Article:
Endless Diversity in Unity
Astonishing Amalgams by Sibelius, Tchaikovsky and Schumann
The tone poem Tapiola by Jean Sibelius
Significant musical works are seldom what they purport to be. It isn’t easy, therefore, to discern or divine a composer’s intentions. Jean Sibelius may be viewed as an especially interesting case, and not in this respect alone. His last piece for large orchestra, the tone poem Tapiola – premiered in New York in 1926 under Walter Damrosch – is one of the most ambiguous and enigmatic of its period. The original working title was Skogen (The Forest), but this led to fears that a literal translation would awaken undesirable associations with forestry. Consequently, Sibelius changed the title to connect it with Tapio, the forest god from the Finnish national epic, the Kalevala. He sent a prose sketch to New York explaining the meaning of the title:
Wide-spread they stand, the Northland’s dusky forests,
Ancient, mysterious, brooding savage dreams;
Within them dwells the Forest’s mighty God,
And wood-sprites in the gloom weave magic secrets.
This is not the real Finland, but rather the Finland – more precisely, the Northland or Lapland – of mythology, a region situated, roughly speaking, above the Arctic Circle. Sibelius had no personal experience of it. He travelled through it only once, by train in 1915 en route to Sweden. This strange world, geographically and temporally remote, is the subject of the composition in Dorian B minor: the unrelenting elemental force of Nature, the inaccessible, inscrutable, even disturbing Other. The tonal language is in complete accordance with the “subject”. As the English musicologist Benedict Taylor formulated it in a ground-breaking study: “Just as Tapio, the genius loci of the Finnish forest, does not readily reveal his face to modern audiences but rather manifests himself in various forms, so Sibelius’s dark work does not divulge the mysteries of its organization from any single perspective but must be understood from multiple aspects.”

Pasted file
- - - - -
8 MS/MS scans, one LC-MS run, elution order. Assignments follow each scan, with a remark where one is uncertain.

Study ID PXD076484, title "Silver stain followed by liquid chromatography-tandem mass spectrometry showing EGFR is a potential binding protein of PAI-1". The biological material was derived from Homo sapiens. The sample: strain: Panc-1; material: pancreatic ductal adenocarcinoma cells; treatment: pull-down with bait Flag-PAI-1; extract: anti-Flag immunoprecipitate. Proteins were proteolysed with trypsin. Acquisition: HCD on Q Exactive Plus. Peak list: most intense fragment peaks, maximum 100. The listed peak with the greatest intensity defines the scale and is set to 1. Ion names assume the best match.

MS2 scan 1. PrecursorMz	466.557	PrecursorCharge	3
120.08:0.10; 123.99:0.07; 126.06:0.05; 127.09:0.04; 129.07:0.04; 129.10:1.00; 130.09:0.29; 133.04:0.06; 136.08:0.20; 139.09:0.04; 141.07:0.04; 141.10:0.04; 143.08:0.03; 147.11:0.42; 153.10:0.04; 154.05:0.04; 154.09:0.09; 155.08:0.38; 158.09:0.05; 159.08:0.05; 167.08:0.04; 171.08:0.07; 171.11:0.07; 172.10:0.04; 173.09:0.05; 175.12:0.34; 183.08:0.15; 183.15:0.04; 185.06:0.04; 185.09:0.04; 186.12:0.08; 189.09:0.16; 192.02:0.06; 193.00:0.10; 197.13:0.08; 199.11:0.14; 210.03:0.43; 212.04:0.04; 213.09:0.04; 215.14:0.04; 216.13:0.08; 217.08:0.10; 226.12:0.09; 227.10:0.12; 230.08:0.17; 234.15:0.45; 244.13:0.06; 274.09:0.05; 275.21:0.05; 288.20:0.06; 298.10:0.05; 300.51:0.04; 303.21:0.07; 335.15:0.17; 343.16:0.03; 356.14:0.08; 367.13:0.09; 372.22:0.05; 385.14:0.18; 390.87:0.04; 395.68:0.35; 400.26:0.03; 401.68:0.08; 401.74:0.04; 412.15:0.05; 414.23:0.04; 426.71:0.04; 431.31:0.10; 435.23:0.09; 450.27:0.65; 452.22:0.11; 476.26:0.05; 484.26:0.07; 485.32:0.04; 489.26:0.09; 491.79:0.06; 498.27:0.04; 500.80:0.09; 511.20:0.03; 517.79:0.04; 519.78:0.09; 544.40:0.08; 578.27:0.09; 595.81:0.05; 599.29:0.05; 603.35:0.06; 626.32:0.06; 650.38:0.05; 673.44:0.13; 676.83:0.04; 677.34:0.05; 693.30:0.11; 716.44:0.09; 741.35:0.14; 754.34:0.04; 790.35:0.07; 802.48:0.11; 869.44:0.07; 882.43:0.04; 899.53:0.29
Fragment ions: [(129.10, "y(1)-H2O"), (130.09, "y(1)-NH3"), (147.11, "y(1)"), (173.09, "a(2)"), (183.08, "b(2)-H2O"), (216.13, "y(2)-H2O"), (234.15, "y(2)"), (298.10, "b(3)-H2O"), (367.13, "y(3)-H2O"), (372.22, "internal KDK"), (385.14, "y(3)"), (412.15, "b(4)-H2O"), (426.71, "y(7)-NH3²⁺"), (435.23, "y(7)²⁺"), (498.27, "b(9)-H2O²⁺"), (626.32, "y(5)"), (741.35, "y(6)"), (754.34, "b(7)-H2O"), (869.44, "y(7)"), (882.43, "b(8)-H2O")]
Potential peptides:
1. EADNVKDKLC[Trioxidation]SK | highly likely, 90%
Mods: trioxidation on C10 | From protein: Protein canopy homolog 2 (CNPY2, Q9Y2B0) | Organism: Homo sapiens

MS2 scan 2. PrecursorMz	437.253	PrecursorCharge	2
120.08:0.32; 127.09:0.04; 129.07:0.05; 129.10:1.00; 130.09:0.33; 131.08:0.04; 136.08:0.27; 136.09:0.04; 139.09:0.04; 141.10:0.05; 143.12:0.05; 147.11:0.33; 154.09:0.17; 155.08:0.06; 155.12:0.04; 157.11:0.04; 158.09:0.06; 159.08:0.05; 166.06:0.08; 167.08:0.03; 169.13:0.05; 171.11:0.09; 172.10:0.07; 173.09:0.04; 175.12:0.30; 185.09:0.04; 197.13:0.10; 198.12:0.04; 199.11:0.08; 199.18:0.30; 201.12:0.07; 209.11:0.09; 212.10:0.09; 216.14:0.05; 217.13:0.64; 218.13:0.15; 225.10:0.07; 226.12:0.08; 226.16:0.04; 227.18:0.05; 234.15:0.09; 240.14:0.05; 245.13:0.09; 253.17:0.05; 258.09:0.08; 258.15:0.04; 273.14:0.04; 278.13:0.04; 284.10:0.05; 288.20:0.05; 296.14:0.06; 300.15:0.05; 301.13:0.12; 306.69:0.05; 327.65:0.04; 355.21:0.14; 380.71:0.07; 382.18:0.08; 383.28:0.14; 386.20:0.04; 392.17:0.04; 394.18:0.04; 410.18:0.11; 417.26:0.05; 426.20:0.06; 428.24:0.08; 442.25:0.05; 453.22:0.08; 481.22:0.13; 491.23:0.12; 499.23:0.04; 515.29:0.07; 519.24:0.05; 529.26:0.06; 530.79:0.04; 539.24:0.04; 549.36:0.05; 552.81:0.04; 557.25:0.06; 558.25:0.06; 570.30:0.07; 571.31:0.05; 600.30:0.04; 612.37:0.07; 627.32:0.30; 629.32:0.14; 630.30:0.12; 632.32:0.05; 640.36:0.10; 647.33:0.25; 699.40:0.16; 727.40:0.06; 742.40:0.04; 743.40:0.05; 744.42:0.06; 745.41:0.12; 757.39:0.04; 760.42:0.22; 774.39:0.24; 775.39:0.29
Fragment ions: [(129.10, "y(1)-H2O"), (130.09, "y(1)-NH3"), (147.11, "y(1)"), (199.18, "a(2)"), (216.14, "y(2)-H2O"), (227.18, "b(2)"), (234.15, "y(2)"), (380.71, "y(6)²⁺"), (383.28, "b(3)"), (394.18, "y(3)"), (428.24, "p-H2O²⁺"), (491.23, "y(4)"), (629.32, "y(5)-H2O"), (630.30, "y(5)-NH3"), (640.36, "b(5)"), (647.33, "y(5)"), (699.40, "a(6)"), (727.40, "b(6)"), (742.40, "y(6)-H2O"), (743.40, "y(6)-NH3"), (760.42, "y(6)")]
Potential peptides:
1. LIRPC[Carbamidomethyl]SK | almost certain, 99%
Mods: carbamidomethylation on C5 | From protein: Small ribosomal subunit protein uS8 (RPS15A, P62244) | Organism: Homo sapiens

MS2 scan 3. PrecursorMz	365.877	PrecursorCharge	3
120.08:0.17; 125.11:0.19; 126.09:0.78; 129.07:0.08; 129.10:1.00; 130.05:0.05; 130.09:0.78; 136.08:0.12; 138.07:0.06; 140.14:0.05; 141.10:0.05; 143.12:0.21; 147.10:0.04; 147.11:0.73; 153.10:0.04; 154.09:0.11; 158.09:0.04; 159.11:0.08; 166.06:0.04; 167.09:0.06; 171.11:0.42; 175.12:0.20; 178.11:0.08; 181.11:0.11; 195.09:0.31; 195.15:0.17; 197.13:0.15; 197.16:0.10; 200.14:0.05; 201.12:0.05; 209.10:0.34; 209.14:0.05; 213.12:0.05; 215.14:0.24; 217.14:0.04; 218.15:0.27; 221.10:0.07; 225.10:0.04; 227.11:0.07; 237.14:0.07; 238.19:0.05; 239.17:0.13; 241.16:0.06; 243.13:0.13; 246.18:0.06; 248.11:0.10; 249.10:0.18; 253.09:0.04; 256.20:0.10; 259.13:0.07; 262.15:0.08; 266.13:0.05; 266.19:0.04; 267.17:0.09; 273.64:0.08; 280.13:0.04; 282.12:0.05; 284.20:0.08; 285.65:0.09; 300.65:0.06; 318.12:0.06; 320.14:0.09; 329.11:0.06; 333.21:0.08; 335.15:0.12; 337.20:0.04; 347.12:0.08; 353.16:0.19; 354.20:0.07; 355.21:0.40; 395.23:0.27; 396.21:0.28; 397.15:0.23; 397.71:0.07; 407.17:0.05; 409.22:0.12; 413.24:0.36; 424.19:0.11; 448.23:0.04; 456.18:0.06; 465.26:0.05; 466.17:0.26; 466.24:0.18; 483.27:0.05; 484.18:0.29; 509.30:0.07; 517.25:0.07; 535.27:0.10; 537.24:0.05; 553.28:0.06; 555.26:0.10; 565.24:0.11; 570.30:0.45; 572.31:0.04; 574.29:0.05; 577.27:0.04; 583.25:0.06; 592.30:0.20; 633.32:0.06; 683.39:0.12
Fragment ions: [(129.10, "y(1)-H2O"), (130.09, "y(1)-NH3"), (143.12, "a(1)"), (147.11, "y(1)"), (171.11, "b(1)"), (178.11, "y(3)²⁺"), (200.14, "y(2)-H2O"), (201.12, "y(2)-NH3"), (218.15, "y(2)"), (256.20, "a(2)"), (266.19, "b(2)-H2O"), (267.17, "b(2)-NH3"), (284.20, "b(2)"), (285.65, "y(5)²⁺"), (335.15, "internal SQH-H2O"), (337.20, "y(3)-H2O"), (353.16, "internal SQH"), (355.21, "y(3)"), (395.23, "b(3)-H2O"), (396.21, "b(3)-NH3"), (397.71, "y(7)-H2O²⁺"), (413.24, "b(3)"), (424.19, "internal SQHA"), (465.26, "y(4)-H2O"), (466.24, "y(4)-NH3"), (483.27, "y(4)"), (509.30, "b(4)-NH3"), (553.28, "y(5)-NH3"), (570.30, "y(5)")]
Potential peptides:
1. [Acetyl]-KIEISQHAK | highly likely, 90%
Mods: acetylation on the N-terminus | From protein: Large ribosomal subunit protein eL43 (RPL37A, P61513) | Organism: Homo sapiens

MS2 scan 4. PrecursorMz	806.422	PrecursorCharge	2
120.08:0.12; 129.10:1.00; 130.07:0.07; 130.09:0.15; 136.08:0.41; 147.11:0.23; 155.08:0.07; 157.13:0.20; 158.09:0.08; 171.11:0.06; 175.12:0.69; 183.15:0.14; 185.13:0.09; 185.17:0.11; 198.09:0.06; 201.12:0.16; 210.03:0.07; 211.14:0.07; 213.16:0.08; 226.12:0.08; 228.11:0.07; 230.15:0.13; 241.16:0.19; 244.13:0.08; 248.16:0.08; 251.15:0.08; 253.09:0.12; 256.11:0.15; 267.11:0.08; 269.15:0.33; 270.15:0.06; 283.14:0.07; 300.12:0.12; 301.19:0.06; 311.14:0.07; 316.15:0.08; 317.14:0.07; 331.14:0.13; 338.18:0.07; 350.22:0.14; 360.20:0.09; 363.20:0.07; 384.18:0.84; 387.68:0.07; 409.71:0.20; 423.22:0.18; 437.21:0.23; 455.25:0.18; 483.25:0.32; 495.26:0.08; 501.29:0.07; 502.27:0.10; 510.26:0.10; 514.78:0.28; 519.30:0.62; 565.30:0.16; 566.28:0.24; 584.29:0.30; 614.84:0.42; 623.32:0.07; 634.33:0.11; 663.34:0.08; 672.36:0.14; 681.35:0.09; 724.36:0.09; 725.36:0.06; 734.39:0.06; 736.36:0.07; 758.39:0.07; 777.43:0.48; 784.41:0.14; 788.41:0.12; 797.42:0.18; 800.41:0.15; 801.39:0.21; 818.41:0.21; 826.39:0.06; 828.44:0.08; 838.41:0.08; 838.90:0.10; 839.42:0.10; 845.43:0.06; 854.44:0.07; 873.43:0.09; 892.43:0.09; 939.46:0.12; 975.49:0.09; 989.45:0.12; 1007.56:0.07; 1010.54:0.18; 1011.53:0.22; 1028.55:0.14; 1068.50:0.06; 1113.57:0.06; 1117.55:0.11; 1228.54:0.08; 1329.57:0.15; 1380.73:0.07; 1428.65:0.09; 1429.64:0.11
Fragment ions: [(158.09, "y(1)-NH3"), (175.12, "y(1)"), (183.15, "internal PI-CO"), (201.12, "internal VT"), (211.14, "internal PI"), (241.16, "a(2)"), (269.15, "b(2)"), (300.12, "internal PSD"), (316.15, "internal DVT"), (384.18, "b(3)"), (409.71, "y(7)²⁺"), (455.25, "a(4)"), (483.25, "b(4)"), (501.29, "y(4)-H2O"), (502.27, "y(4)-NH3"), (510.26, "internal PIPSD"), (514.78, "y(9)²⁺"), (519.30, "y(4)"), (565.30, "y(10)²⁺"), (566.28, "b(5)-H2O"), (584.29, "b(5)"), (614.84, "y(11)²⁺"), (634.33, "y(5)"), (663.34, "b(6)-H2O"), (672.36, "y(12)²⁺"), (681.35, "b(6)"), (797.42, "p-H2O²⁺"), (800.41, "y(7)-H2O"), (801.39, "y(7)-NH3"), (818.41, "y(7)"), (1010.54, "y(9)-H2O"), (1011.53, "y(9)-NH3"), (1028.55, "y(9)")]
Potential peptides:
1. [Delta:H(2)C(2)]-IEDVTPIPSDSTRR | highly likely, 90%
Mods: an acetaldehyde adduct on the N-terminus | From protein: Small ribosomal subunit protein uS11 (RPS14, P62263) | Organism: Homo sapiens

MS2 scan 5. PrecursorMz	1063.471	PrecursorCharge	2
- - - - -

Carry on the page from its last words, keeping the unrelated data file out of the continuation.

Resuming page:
The Violin Concerto by Pyotr Ilyich Tchaikovsky
Tchaikovsky’s Violin Concerto follows no narrative, which is rather surprising for a composer who gave names to three of his seven symphonies and disclosed vague programmes for two others. The Concerto, though not based on a poetic subject, nonetheless arose from a strongly autobiographical impulse. It is marked by Tchaikovsky’s friendship with his composition pupil Iosif Kotek, a young violinist who assisted in the concerto’s creation. And his collaboration went beyond playing through the work as Tchaikovsky wrote it. In January 1877 the composer had already confessed to his brother Modest: “When I tire in the struggle against the urge to fall at his feet and kiss these little feet, passion rages with me with unimaginable force, my voice trembles like that of a youth, and I talk some kind of nonsense.” As the violinist was not homosexual, the relationship cooled, and in July 1877 Kotek was one of the two witnesses at Tchaikovsky’s foolhardy wedding with Antonina Milyukova. After the marriage led the bridegroom to a half-hearted suicide attempt and, predictably, to the couple’s separation, the two friends met up again and spent several weeks in the village of Clarens on Lake Geneva.